8. I started the test assembly for the revised Heating and Luggage and Luggage Van kits this week, the revised kits include an additional set of sides to assemble an alternate or modified version of the van & rectifying a number of design faults in the originals to simplify assembly. Luggage Van with alternate sides to represent No 2713 as running late 1960s, the solder on the chassis is thinning for attaching the cast pewter axleboxes and springs. Heating and Luggage van in assembly jig. I finally got around to using a jig to hold the sides in position for s
  9. Passive protection is the simplest and most effective with minimal inspection and maintenance requirements. Kiwirail use square box section for bridge strike protection. Most of the bridge abutments are mass or reinforced concrete so its simple enough to widen the abutments to support the beams. https://nzrailphotos.co.nz/photos/miscellaneous-and-happenings?page=13#lg=1&slide=11
  10. CAD and etching/laser cutting certainly take the hard work out of scratchbuilding eliminating the marking out and cutting and finishing the parts stage regardless of the material or method. These days I would struggle to cut out and finish parts in 4mm with a piercing saw or other traditional techniques because of the effects of age my sight is not as sharp and the hands less steady than when I worked in N not that long ago. The downside is a considerable investment and time spent getting to grips with the software and the particular engraving process, CAD work for 3D modelling wheth
  11. Its great to see what can be quickly achieved using traditional scratchbuilding methods, I remember articles on scratchbuilding GWR coaches using similar methods in the Modeller in the early 1970s (E H Francis?). I tried the doilly method for some LSWR coaches around the same time but gave up and used microstrip. It seems to be a lot easier to scratchbuild in 7mm rather than 4mm scale especially as one starts to feel the effects of age! I am completing the interior to an SSM GSWR brake 3rd at the moment and may follow you example in forming the seats in plasticard as I mislaid s
  12. South African Railways operated 90 Class 25 4-8-4 condensing locomotives for use in arid regions such as the Karo the condensing apparatus and condensing tender was designed by Henschel and is likely to have been based on war time experience with the condensing Kreigslocks. The South Africans rebuilt the majority of the class as conventional locomotives (mainly to reduce maintenance costs) during the 1970s, the rebuilt tenders lost their condensing gear and were nicknamed Worshond Afrikaans for Daschund or literally sausage dog. Some steam can be seen escaping from the tender at 4:54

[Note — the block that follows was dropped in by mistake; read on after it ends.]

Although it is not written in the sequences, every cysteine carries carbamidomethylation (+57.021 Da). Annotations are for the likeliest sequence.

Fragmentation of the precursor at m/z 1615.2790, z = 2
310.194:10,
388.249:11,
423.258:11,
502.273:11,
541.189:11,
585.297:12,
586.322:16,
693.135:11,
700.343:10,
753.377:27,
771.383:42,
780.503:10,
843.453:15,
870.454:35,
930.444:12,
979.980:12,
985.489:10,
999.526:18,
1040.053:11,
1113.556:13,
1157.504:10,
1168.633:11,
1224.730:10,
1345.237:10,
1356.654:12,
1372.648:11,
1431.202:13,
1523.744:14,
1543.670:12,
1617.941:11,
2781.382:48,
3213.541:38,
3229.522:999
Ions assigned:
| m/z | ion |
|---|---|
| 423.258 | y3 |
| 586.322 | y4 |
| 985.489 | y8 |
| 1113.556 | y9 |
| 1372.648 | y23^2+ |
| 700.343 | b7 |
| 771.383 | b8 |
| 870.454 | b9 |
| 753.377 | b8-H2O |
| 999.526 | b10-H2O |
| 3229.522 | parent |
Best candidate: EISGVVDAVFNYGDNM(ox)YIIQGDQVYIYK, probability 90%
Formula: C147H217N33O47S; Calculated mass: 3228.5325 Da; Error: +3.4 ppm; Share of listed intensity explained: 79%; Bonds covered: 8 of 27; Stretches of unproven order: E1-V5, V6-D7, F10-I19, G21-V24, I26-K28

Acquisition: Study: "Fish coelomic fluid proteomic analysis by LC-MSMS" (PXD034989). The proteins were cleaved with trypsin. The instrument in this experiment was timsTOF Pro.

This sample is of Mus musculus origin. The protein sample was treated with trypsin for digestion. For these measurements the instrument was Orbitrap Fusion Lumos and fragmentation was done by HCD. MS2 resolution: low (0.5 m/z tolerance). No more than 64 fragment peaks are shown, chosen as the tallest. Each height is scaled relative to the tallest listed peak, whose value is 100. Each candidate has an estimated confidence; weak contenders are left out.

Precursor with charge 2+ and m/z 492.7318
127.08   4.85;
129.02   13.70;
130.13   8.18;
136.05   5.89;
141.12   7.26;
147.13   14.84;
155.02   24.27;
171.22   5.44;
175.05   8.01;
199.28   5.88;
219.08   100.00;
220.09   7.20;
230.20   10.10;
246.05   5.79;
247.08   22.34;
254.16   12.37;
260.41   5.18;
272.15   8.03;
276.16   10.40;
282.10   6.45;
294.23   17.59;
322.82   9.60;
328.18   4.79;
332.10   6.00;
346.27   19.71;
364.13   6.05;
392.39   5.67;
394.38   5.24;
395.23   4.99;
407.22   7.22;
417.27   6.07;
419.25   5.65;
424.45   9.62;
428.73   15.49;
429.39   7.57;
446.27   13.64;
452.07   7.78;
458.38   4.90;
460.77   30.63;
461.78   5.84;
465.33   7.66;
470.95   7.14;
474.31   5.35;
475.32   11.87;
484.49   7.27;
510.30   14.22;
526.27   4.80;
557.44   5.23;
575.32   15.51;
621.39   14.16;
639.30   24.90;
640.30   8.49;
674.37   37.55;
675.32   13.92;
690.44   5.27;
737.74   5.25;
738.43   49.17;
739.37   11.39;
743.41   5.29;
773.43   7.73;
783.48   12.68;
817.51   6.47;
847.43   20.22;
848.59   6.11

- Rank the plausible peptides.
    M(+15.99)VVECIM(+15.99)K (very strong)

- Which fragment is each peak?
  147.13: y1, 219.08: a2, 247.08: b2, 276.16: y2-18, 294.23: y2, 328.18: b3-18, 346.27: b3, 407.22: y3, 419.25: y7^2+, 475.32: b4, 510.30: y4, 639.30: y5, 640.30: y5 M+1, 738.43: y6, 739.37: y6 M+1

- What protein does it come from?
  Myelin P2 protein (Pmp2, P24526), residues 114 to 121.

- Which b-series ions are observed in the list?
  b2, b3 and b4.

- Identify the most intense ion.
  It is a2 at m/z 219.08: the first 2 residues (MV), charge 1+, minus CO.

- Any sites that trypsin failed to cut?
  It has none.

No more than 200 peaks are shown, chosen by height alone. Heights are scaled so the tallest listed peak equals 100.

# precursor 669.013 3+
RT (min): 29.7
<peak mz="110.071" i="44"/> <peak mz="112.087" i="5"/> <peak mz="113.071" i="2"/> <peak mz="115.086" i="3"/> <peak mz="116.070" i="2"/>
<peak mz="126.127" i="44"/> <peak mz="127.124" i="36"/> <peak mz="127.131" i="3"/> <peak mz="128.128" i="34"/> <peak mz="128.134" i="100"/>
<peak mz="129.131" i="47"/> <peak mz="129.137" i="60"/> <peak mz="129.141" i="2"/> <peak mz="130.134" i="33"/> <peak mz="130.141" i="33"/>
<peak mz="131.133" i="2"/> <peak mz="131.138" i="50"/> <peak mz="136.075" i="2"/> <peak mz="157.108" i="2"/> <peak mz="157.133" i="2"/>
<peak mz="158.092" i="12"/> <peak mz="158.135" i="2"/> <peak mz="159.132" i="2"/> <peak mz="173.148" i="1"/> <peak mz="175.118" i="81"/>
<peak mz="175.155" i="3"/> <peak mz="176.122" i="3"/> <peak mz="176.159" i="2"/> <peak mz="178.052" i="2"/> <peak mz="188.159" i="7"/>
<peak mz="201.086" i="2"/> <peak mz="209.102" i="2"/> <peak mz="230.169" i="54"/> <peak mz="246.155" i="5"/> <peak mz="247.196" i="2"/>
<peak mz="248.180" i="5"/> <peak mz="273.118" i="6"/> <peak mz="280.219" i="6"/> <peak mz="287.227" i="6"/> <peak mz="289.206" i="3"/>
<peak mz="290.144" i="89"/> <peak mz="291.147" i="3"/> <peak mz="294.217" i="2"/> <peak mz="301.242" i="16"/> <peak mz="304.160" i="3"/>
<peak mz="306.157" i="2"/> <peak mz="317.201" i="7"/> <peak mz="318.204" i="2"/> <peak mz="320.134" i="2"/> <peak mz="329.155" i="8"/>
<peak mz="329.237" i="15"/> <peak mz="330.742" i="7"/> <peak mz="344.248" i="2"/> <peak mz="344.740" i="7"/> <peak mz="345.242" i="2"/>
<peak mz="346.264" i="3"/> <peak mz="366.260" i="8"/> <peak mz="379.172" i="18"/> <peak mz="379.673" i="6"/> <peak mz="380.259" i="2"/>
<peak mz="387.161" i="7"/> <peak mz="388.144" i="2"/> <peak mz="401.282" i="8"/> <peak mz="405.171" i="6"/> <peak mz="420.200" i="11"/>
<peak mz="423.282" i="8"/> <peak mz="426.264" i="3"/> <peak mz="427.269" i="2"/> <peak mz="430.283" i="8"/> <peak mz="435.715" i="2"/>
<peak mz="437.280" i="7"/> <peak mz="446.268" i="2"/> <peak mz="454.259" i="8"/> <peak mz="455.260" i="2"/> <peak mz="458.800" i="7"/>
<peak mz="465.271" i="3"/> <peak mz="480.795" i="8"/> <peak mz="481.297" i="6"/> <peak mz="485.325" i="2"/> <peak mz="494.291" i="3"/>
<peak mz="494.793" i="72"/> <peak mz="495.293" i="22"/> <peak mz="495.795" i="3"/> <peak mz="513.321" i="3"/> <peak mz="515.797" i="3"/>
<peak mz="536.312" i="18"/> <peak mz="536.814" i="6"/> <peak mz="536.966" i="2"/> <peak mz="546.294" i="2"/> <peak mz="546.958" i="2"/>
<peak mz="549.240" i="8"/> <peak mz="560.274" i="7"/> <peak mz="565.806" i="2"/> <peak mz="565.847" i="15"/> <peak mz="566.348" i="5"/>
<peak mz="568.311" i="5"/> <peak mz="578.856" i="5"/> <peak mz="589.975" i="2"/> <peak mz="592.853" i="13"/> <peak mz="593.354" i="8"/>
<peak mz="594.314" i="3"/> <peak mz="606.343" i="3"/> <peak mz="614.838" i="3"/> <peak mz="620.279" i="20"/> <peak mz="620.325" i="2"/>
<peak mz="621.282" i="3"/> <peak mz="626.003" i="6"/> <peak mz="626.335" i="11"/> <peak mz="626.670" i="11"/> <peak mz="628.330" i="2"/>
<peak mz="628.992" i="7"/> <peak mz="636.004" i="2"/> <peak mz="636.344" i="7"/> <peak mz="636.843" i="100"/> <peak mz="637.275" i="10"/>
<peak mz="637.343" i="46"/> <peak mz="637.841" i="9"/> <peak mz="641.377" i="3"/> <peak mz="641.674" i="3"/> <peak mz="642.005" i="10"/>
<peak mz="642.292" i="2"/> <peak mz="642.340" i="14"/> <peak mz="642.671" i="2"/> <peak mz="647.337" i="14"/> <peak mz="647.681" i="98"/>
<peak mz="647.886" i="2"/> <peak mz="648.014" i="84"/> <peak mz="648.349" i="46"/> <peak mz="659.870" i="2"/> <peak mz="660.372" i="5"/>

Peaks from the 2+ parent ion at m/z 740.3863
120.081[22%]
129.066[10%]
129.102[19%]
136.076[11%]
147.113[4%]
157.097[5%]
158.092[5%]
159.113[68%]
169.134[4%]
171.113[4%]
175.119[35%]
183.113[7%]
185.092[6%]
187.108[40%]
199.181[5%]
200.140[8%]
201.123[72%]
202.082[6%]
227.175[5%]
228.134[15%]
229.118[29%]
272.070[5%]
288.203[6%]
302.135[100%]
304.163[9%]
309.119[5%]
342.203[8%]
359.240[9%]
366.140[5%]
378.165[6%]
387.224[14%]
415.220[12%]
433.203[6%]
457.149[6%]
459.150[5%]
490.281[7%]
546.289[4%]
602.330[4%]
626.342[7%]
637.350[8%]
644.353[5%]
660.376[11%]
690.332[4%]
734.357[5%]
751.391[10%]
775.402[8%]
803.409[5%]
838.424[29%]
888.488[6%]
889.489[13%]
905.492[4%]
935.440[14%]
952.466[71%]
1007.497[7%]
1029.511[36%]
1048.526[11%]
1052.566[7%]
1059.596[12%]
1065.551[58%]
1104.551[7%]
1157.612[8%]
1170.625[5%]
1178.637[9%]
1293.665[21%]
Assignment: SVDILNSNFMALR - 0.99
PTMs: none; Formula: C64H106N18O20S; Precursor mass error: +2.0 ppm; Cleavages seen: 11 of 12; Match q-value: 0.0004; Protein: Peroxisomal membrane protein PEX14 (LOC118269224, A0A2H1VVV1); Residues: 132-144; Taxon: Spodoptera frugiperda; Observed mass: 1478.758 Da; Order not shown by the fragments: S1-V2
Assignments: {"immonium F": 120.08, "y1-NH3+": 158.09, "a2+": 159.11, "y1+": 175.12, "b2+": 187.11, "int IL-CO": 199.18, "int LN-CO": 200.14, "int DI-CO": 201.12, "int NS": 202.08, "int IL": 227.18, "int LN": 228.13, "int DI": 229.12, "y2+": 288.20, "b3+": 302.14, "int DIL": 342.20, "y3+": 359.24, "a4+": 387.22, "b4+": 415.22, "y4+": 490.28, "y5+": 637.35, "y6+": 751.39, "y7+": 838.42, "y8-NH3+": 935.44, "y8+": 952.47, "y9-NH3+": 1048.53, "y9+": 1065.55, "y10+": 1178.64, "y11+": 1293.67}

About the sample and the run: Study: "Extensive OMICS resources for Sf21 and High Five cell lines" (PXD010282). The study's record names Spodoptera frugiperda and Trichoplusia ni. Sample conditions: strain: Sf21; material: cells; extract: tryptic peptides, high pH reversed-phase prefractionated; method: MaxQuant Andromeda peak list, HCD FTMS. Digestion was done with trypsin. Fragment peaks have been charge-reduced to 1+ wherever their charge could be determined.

13. Incorporating 21mm compatibility into the design would add considerably to the cost of an already very expensive model with little or no added value to the majority of prospective customers. The main object of the survey is to assess the potential level of demand for a rtr OO gauge brass steam loco to see if OEM manufacture is worth pursuing.
  14. There are a number of photos of SLNCR trains with CIE & GNR coaching stock in Neil Spink's SLNCR Irish photo album. In one of the photos large tank "Enniskillen" is hauling the 12:00 Enniskillen-Sligo train on 6th July 1957 made up of 3ex-MGWR 6 wheelers, a pair of H Vans and an SLNCR goods brake. The caption states that the steam train was a substitution for Railcar B because of the anticipated number of passengers. Presumably the CIE coaches would have been worked to Enniskillen on an earlier goods train. There are a couple of photos of Lough Erne working a "Garland Sunday" ex
  15. In steam days usually an 0-6-0 and an A Class following dieselisation. The actual Class or type of steam loco depended pretty much on the part of the country or "Section" as steam classes kept pretty much to their pre-1925 amalgamation boundaries the Woolwich Moguls were the main exception as they worked passenger and goods trains on both the "Southern" ex-GSWR and "Midland" MGWR lines. In the 19th Century both the GSWR & MGWR built fairly large classes of "Standard" 0-6-0 goods locos which became CIE J15 (ex-GSWR), J18 & J19 (ex-MGWR) Classes, both companies built smaller nu